- CDOs with exotic interest rate notes as collateral.

The appeal is also different depending on the client constraints and the type of payoff. Generally one is looking to leverage a credit view to offer a return that is enhanced from a classic interest rate/FX/equity structure.

Here are a few country-specific examples:

An unusual and unique product was recently offered in Taiwan where through the structuring of a hybrid cash-synthetic-exotic interest rate structure, we have enabled clients to restructure a large existing onshore Taiwan dollar exotic bond portfolio that had underperformed in recent interest rate moves. The new structure is a collateralised bond obligation (CBO) sold to Taiwanese investors. The underlying CBO risks include a mix of structured Taiwan dollar bonds, a US dollar corporate CDO and some contingent cross-currency swaps.

In Japan, we have seen appetite from clients on Japanese yen quantoed (that is, deliverable in another currency) bespoke CDO structures based on global portfolios where the contingent coupons are linked to yen constant maturity swap spreads. The particular yen interest rate curve level and shape added to the need to diversify exposure from a largely domestic credit portfolio.

In the Philippines, a variety of structures have been shown in US dollars, for example callable interest rate range accrual structures with a principal at risk on the Philippine sovereign credit; and callable leverage notes with exposure to the Philippine sovereign credit. In this case, onshore clients are keen to leverage their bullish view on their own sovereign risk to extract a yield pick-up from a typical pure interest rate exotic structured note.

Lastly we should mention the development of equity/credit hybrids through the various products based on equity default swaps, whether single names or more often in the form of baskets. Asian investors, Japanese in particular, have started to look at rated and unrated CEDO (collateralised equity-trigger debt obligation) structures. In CEDOs, the default of a given name is triggered not just by one of the typical credit events but also by the drop of the stock price below a preset trigger level (typically 60% to 70% lower than the initial levels). Some long/short versions have started to appear that are also of interest.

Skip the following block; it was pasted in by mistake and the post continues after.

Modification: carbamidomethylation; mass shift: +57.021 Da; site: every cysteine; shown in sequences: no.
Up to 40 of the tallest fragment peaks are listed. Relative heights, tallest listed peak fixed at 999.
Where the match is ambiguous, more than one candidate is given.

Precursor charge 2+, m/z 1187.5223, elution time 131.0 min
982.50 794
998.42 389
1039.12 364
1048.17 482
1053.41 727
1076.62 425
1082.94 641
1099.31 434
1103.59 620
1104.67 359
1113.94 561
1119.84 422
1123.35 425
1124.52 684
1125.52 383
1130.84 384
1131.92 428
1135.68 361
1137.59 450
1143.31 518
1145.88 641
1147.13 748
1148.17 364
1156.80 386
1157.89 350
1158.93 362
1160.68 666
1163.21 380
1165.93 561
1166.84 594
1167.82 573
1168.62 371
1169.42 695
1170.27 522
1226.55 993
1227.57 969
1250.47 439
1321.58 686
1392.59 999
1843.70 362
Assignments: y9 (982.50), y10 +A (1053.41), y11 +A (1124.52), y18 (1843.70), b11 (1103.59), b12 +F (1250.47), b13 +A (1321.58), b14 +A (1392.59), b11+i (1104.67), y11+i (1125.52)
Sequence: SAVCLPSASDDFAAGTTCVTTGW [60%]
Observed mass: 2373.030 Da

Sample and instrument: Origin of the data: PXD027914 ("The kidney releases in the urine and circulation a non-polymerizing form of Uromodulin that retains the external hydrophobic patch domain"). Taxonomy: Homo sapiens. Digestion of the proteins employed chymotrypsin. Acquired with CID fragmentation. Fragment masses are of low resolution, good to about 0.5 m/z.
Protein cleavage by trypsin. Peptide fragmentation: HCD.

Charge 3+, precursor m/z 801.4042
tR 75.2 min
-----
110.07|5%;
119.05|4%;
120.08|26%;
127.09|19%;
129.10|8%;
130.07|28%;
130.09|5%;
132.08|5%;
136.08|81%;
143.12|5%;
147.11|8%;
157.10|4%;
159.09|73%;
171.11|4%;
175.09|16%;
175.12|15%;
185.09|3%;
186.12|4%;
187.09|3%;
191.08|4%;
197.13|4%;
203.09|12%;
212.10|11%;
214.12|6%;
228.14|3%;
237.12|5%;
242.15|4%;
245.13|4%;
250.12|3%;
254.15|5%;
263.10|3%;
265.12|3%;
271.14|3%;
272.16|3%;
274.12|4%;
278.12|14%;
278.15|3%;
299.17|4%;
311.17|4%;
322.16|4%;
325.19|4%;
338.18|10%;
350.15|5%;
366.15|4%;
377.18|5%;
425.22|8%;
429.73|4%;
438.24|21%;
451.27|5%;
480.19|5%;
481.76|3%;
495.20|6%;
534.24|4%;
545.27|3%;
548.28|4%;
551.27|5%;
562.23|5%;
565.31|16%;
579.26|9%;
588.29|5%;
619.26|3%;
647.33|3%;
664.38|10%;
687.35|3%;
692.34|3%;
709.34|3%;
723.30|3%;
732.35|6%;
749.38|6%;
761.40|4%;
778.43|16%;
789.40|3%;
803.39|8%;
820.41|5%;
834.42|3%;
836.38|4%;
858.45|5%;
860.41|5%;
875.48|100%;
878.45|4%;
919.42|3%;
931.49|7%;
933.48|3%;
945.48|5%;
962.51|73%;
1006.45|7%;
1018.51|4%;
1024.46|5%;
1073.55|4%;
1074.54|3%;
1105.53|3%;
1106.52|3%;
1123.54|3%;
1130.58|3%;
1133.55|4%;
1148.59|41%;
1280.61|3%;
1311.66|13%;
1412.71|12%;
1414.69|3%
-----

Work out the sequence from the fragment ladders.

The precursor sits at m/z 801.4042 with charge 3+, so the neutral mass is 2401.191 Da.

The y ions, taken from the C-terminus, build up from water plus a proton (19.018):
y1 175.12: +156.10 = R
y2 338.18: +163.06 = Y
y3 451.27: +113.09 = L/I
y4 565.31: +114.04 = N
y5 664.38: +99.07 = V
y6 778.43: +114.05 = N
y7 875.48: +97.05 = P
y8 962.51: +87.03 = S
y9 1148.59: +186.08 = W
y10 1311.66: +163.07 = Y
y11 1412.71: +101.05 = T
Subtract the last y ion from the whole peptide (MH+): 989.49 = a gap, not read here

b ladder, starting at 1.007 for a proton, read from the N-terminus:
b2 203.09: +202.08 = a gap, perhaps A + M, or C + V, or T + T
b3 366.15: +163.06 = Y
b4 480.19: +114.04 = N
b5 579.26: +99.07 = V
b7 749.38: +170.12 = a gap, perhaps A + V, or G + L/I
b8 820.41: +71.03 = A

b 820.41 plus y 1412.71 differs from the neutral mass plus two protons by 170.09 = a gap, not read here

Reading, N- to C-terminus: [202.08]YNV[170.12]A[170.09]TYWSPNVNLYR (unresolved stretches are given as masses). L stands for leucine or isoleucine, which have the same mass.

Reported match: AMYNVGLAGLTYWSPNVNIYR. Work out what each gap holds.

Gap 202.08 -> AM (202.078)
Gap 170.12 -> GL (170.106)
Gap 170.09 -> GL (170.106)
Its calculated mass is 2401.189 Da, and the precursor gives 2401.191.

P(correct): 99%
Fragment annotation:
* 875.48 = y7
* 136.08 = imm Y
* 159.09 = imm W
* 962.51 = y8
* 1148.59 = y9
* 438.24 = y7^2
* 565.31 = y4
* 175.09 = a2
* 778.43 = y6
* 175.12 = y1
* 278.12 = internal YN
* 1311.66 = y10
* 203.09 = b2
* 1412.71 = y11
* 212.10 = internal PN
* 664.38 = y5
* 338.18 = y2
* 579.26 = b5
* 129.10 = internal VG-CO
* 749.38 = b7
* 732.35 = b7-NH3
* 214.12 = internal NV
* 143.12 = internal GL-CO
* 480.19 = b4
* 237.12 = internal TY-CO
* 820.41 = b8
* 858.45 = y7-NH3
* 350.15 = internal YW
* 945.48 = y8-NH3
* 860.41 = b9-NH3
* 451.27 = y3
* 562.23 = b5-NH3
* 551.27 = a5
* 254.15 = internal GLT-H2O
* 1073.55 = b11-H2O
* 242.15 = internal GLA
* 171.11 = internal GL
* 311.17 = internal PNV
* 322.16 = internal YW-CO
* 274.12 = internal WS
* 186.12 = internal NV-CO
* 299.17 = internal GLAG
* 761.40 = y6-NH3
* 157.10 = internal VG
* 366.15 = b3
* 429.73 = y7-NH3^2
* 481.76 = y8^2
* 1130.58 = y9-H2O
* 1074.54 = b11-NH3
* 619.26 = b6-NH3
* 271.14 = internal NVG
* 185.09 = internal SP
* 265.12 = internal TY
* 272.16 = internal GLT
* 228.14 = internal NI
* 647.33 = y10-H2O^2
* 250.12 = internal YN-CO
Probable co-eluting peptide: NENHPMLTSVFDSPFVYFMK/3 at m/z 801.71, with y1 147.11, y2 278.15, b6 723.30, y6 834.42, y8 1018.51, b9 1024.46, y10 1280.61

Q: What sort of clients are buying the various credit structures available in Asia?

A: Institutional investors and hedge funds constitute the largest part of our client base but corporates are increasingly turning to credit derivatives for both liability hedging and investment. Retail investors are also becoming more active.

Q: Is there anything you think the US or Europe could learn from the structured products market in Asia? Can you describe some of the structures or techniques that are being used in Asia that are not available in the US or Europe?

A: Aside from the use of structured credit products as investment products or as liability hedging tools which also apply to Europe and the US, Asia has developed particular products in response to specific regulatory climates which are not relevant elsewhere, so it's difficult to see parallels. A context such as Taiwan for example is unique and the solution we adopted there is unlikely to be copied in Europe. Still the technology developed will be used again whether on other Asian markets or in Europe as we see a growing mix of cash, synthetic, interest rate and FX exotics which are needed to engineer bespoke client solutions.

Some of the innovations we have seen in the Philippines, Taiwan or Japan have gradually become mainstream and are now also traded in Europe. A good example is constant maturity credit default swaps. We saw CMCDS-linked structured notes developing rapidly in Asia in 2005 and they have now become popular in Europe. Asian clients seem to have an appetite for innovation which in some ways is more adventurous than in Europe.

Emmanuel Ramambason is head of credit trading and derivatives for Asia in Tokyo and Cedric Podevin is in the credit derivatives structuring team for Asia ex-Japan in Hong Kong